Born in 1974 in Chicago to a Filipina mother and Malayali Indian father, Aimee Nezhukumatathil is known for writing poems that sit at the intersection of three cultures: Filipino, Indian, and American. She received her BA in English and MFA in poetry and creative nonfiction from Ohio State University in Columbus.
...She teaches creative writing and environmental literature at State University of New York–Fredonia, where she was named the SUNY–Fredonia William T. Hagan Young Scholar.
And now to one of her poems. I first read this poem in 2007 or 2008 and was very amused because my friend and I, as 9-11 year olds, used to delight in spelling out and saying the word - pneumonoultramicroscopicsilicovolcanoconiosis - no fear of long words for us! But I was also mildly amused by the fact that the poem is about a fear of long almost unpronounceable words, kinda like the poet's last name! ;-)
—The fear of long words
by Aimee Nezhukumatathil
On the first day of classes, I secretly beg
my students Don’t be afraid of me. I know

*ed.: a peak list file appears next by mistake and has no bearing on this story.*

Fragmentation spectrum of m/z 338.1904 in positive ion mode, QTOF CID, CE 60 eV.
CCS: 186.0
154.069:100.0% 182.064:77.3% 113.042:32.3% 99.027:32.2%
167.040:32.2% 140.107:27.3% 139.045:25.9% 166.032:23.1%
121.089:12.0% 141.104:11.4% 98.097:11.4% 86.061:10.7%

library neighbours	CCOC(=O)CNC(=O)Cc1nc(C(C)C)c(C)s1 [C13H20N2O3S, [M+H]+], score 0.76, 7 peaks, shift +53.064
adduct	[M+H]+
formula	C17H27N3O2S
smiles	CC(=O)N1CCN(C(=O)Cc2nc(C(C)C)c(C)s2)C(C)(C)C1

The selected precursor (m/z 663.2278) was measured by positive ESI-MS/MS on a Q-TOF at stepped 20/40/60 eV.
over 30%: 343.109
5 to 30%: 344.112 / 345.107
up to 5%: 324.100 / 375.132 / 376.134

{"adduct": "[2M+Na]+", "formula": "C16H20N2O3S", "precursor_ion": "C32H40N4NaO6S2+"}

my last name on your semester schedule
is chopped off or probably misspelled—
or both. I can’t help it. I know the panic
of too many consonants rubbed up
against each other, no room for vowels
to fan some air into the room of a box
marked Instructor. You want something
to startle you? Try tapping the ball
of roots of a potted tomato plant
into your cupped hand one spring, only
to find a small black toad who kicks
and blinks his cold eye at you,
the sun, a gnat. Be afraid of the x-rays
for your teeth or lung. Pray for no
dark spots. You may have
coal lung. Be afraid of money spiders tiptoeing
across your face while you sleep on a sweet, fat couch.
But don’t be afraid of me, my last name, what language
I speak or what accent dulls itself on my molars.
I will tell jokes, help you see the gleam
of the beak of a mohawked cockatiel. I will
lecture on luminescent sweeps of ocean, full of tiny
dinoflagellates oozing green light when disturbed.
I promise dark gatherings of toadfish and comical shrimp
just when you think you are alone, hoping to stay somehow afloat.
You can read some more of her poems at her website here and an interview with her here.